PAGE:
NICHOLLS, RICHARD (1584–1616), poet. [See Niccols.]
NICHOLLS, SUTTON (fl. 1700–1740), draughtsman and engraver, is mentioned by Vertue in his diaries as among the engravers living in London in 1713. Nicholls drew and engraved a large number of views of places and buildings in London for the ‘Prospects of the Most Considerable Buildings about London’ (1725), published by John Bowles. These views, though of little artistic importance, are of the greatest possible antiquarian interest, especially the numerous views of the then newly formed squares, the Charterhouse, the old Royal Exchange, General Post Office, &c. Some views by Nicholls were published in Stow's ‘Survey,’ edited by Strype, 1720, 2 vols. fol. Nicholls also drew and engraved some large general birdseye views of London. He engraved a few portraits ‘ad vivum,’ mostly for booksellers, including one, dated 1710, of ‘Prince George's Cap Woman, Yorkshire Nan.’ We learn from one of his prints that he lived in Aldersgate Street, near the Half-Moon Tavern. A few etchings by him are known; an anonymous portrait of Nicholls is mentioned by Bromley.
[Redgrave's Dict. of Artists; Dodd's manuscript Hist. of English Engravers (Brit. Mus. Addit. MS. 33403); Vertue's Diaries (Brit. Mus. Addit. MS. 23070).]
NICHOLLS, WILLIAM (1664–1712), author and divine, the son of John Nicholls of Donington, now Dunton, Buckinghamshire, was born in 1664. He was educated at St. Paul's School, under Dr. Thomas Gale, and went up with an exhibition to Magdalen Hall, Oxford, where he matriculated as a commoner on 26 March 1680. He afterwards migrated to Wadham College, and graduated B.A. on 27 Nov. 1683. On 6 Oct. 1684 he was chosen a probationary fellow of Merton College, and proceeded M.A. 19 June 1688, B.D. 2 July 1692, and D.D. 29 Nov. 1695. Having taken holy orders about 1688, he became chaplain to Ralph, earl, afterwards duke of Montagu [q. v.], and in September 1691 rector of Selsey, near Chichester. He is also said to have been rector of Bushey, Hertfordshire, from 1691 to 1693, and in 1707 a canon of Chichester (Foster, Alumni Oxon. iii. 1070). On the revival of the anniversary festival of his old school he preached the sermon on St. Paul's day, 1697–8. Alluding to the destruction of St. Paul's by the great fire in 1666, he speaks of the cathedral—in a sermon on ‘The Advantage of a Learned Education’ (London, 1698, 4to)—as ‘the edifice where we remember to have played our childish pastimes among its desolate ruins.’ Much of his life was spent in literary labours, and he suffered from poverty in his later days. Writing to Robert Harley, earl of Oxford, on 31 Aug. 1711, from Smith Street, Westminster, he complained that he was ‘forced on the drudgery of being the editor of Mr. Selden's books for a little money to buy other books to carry on my liturgical work.’ His health also broke down under the toil of writing his ‘large work’ (the ‘Comment on the Book of Common Prayer’) without the help of an amanuensis. He was buried in the centre aisle of St. Swithin's Church in the city of London, 5 May 1712 (Nichols, Lit. Anecd. i. 493 n., and 710). A fine engraved portrait by Vandergucht is prefixed to the ‘Comment,’ and another, engraved by Basire after J. Richardson, to his ‘Defensio Ecclesiæ Anglicanæ.’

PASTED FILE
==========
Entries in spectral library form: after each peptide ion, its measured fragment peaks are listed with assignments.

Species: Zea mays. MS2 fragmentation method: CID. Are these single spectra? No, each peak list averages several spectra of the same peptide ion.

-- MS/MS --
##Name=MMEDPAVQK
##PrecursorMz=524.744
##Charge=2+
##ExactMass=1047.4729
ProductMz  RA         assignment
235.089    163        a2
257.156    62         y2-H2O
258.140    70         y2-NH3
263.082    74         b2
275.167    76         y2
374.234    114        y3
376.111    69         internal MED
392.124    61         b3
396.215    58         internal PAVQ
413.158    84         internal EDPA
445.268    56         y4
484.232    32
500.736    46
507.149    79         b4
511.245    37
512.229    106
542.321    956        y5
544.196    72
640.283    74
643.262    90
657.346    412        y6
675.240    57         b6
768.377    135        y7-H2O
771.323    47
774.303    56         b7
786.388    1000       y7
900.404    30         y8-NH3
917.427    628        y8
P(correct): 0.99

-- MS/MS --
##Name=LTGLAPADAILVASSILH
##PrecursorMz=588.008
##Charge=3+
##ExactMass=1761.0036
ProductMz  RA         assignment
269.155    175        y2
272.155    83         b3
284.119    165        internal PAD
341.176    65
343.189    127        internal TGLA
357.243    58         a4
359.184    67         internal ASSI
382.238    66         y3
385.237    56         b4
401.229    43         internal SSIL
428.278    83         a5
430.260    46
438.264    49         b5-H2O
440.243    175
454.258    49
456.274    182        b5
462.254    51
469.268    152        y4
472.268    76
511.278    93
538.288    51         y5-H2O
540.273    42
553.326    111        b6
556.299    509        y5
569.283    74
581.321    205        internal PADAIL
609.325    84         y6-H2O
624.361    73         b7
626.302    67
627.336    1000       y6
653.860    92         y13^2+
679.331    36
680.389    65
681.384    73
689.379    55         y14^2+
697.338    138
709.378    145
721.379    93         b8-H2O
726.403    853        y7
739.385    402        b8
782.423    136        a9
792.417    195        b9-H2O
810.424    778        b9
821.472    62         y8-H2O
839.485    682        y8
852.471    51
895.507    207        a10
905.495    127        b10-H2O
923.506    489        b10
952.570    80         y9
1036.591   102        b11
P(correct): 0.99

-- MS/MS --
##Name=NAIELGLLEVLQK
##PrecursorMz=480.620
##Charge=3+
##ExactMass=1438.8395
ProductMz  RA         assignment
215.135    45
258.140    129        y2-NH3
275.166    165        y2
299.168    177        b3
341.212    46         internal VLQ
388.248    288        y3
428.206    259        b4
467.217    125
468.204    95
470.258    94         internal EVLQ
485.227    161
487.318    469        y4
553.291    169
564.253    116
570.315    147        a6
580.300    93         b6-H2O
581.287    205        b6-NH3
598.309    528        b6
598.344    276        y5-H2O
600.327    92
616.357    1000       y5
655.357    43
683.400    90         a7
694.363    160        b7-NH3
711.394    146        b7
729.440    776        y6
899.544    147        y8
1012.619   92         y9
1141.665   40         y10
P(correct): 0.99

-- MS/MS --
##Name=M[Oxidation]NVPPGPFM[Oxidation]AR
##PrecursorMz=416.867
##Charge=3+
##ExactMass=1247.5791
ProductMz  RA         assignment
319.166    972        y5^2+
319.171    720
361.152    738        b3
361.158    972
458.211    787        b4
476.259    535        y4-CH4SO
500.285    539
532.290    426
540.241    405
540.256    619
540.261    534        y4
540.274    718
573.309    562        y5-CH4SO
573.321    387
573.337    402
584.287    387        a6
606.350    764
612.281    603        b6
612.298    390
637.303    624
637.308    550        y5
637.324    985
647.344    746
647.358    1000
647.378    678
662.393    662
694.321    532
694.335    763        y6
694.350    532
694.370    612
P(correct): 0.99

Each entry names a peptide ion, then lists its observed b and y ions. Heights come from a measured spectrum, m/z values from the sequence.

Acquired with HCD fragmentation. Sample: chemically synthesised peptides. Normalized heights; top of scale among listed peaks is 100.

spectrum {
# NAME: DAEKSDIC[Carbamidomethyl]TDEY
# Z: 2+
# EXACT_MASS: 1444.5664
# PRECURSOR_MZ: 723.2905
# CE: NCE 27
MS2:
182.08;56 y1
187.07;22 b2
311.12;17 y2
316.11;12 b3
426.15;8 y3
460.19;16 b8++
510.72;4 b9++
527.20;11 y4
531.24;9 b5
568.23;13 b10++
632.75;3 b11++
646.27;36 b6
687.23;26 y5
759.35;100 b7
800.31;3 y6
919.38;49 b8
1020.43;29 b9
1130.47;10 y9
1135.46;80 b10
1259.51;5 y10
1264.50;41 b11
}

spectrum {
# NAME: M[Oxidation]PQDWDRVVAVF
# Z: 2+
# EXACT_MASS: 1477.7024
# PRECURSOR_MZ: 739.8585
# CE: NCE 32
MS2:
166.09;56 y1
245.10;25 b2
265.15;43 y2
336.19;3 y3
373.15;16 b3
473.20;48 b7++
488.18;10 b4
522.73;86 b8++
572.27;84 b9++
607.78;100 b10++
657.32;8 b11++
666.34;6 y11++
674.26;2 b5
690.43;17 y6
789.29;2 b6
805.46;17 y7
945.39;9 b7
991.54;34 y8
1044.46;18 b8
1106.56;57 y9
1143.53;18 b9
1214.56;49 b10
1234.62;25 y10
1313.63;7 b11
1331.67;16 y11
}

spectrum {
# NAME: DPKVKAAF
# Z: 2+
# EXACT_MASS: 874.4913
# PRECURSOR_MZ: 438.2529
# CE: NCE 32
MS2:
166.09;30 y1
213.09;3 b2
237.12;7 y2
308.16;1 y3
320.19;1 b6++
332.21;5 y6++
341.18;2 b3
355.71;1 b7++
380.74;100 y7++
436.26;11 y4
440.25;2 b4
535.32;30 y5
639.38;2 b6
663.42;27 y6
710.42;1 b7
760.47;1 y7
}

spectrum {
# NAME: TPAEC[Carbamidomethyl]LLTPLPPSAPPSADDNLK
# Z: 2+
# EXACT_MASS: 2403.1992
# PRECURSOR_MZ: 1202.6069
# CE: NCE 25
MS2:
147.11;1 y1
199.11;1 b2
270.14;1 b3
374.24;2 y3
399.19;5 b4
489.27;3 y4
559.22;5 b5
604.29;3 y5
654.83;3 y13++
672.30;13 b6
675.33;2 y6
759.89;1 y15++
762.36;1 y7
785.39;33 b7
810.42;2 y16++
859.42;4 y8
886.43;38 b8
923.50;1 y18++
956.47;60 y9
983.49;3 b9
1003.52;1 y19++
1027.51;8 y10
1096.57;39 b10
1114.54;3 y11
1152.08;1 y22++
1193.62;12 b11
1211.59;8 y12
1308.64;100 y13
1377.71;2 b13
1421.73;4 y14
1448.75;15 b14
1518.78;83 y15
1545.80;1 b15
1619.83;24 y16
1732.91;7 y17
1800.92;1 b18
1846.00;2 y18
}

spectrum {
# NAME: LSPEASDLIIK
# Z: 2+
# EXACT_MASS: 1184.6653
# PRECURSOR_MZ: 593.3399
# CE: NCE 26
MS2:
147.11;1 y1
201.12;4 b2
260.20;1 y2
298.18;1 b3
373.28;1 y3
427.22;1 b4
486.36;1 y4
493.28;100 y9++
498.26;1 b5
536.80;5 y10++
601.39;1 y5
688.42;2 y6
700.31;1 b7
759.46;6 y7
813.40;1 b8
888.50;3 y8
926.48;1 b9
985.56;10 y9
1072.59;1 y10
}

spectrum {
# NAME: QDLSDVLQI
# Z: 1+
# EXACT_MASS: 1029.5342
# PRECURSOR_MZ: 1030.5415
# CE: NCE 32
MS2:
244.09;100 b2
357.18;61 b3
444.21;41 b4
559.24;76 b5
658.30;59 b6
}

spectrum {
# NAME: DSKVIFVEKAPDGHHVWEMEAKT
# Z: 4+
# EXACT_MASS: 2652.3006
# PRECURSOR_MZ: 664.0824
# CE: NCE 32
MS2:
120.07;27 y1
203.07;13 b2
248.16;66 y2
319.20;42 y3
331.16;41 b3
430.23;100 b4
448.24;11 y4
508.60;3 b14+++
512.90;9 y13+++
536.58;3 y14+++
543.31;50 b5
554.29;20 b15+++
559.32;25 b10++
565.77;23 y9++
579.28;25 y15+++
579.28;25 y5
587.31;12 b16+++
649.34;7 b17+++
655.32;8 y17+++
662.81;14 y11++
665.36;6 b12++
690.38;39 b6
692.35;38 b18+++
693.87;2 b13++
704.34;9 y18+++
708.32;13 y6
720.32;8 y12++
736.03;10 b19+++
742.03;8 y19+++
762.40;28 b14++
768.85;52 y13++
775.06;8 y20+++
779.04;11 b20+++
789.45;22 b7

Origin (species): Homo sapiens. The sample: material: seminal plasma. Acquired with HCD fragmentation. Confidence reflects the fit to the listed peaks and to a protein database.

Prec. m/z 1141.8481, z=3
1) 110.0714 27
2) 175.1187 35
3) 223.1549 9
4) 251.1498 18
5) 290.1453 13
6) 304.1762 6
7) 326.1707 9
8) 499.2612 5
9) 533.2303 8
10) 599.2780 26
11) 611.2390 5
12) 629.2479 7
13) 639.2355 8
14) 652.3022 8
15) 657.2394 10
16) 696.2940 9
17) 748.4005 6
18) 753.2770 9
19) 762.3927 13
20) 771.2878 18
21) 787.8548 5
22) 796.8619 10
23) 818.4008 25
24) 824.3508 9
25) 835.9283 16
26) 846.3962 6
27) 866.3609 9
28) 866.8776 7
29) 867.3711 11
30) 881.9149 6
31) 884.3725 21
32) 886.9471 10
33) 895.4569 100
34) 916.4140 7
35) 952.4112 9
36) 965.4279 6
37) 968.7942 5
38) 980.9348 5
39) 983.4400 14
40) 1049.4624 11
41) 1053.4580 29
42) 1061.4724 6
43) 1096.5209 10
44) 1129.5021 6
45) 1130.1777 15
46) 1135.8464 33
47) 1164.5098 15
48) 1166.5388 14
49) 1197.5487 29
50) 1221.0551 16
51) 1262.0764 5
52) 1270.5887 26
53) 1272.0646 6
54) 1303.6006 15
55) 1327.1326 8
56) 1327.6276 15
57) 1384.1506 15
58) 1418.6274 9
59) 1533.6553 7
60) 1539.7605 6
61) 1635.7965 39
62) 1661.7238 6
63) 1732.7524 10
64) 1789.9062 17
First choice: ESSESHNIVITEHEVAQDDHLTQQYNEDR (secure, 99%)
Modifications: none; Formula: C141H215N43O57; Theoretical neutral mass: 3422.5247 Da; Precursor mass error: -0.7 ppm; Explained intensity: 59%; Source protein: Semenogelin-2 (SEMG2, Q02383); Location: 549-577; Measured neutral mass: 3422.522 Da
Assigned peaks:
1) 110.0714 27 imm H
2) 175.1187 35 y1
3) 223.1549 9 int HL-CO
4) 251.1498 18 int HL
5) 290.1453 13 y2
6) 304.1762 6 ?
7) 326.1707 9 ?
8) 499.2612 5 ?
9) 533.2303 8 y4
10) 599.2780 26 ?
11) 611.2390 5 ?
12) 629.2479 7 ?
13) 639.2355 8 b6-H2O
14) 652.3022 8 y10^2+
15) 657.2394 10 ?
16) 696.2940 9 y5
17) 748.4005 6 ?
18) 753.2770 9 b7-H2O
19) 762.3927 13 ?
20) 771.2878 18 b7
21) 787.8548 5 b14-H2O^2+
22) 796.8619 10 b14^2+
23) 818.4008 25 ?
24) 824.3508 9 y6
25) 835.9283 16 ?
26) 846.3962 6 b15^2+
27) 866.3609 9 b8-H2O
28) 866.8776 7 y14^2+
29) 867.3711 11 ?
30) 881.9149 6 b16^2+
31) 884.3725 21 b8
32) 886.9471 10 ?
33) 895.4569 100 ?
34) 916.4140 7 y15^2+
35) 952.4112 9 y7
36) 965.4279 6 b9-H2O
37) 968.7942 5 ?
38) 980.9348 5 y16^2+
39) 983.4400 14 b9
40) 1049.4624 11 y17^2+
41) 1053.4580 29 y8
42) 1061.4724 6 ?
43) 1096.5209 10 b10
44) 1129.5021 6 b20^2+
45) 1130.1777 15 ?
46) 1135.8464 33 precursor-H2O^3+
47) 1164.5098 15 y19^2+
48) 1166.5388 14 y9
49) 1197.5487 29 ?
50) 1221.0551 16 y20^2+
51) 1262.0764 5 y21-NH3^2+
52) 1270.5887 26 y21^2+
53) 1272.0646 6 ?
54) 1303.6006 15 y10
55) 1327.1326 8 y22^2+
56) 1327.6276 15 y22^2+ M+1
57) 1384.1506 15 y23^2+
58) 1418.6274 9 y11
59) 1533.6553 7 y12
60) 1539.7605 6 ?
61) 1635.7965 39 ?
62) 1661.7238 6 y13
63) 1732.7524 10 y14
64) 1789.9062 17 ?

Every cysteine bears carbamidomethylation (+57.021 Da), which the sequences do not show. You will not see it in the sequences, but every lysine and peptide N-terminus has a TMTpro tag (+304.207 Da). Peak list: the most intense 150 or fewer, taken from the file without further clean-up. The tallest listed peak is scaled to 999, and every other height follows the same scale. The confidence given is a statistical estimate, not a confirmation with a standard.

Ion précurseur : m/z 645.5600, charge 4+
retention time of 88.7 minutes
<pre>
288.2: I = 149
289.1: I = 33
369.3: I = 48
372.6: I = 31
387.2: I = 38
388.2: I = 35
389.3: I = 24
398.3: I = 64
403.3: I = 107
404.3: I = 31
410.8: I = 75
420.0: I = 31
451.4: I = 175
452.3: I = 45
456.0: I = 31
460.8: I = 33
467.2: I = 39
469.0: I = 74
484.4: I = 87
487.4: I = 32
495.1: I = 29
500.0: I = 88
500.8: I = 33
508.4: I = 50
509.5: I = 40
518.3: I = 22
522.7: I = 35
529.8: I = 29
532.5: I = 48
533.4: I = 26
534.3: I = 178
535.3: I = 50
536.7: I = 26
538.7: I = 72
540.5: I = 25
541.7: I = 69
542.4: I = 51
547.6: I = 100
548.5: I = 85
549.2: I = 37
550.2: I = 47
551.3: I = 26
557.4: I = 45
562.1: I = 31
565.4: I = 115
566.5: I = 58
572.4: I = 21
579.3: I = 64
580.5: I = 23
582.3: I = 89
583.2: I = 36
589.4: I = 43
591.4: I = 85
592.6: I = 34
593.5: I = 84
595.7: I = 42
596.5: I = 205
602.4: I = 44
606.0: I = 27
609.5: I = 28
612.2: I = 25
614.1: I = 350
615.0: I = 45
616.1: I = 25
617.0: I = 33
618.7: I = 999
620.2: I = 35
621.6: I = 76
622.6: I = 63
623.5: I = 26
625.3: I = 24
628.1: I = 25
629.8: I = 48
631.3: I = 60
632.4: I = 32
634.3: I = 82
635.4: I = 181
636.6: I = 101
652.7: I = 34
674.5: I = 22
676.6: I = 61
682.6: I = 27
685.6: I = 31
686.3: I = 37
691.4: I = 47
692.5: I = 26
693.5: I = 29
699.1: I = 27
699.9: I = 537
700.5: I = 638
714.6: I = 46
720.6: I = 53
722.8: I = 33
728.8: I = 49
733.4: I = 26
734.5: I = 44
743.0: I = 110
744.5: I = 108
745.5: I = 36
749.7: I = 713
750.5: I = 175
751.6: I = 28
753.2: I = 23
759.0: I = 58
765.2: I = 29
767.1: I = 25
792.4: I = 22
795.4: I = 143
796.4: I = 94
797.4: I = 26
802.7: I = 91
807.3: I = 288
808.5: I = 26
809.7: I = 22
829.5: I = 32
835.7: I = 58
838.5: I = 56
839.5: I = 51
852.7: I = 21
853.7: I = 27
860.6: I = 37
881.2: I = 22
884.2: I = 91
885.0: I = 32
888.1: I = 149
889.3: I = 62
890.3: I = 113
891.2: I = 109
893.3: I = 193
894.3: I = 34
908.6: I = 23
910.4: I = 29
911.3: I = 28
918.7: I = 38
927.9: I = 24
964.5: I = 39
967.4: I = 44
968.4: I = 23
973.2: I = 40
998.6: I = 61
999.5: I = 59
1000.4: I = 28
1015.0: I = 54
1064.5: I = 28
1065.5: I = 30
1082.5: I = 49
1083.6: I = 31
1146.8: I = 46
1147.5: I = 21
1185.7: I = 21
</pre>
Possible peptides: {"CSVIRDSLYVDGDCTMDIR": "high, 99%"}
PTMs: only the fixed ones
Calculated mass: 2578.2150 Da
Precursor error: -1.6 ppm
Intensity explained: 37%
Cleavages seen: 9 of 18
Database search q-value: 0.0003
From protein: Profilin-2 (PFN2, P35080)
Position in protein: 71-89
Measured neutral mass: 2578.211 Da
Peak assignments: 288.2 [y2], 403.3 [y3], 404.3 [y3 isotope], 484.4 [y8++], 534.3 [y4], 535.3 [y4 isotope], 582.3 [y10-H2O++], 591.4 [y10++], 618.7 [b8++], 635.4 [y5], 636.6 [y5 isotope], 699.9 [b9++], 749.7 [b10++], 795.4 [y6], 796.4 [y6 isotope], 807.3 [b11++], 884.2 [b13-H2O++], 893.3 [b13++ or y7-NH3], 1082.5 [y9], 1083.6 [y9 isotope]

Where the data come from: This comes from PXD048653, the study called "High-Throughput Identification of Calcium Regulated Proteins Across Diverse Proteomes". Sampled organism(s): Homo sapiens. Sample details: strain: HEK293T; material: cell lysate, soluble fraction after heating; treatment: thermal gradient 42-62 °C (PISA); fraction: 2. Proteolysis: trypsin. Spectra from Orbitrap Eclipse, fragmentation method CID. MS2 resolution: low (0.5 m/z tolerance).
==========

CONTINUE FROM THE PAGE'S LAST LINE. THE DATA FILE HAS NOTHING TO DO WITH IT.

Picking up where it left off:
Nicholls's chief work was the ‘Comment on the Book of Common Prayer, and Administration of the Sacraments,’ London, 1710, fol., with a ‘Supplement’ published separately in 1711. This book was published by subscription, and dedicated to the queen, and all the copies were disposed of before the day of publication. The historical introductions display great research, but the effect of the paraphrase, which accompanies every part of the text commented on, is not always happy (cf. Harleian MS. No. 6827, f. 284).
Another of Nicholls's publications, the ‘Defensio Ecclesiæ Anglicanæ,’ London, 12mo, 1707 and 1708, was written and published in Latin. A translation by the author into English followed in 1715. The book was meant to invite the attention of foreign scholars, and learned members of other religious communions abroad, to the excellence of the formularies of the English church. With this object, Latin copies were sent by the author to the king of Prussia and to many eminent scholars on the continent. The result was a volume of interesting correspondence, chiefly in Latin, including letters from Daniel Jablonski, Pictet, Le Clerc, the Wetsteins, and many others. The collection was presented by Mrs. Catherine Nicholls, the widow, to the Archbishop of Canterbury, 28 Oct. 1712, and is now in the library at Lambeth (MS. No. 676). Nicholls's views were contested and answered by James Pierce in his well-known ‘Vindication of the Dissenters’ (London, 1718, 8vo).
Nicholls's other works included: 1. ‘An Answer to an Heretical Book, called the Naked Gospel,’ 4to, 1691. 2. ‘A Short History of Socinianism,’ printed with the preceding. 3. ‘A Practical Essay on the Contempt of the World,’ inscribed to his schoolfellow, Sir John Trevor, 8vo, 1694. 4. ‘A Conference with a Theist,’ in five parts, 8vo, 1696 (3rd edit., enlarged to 2 vols., in 1723). 5. ‘The Duty of Inferiours towards their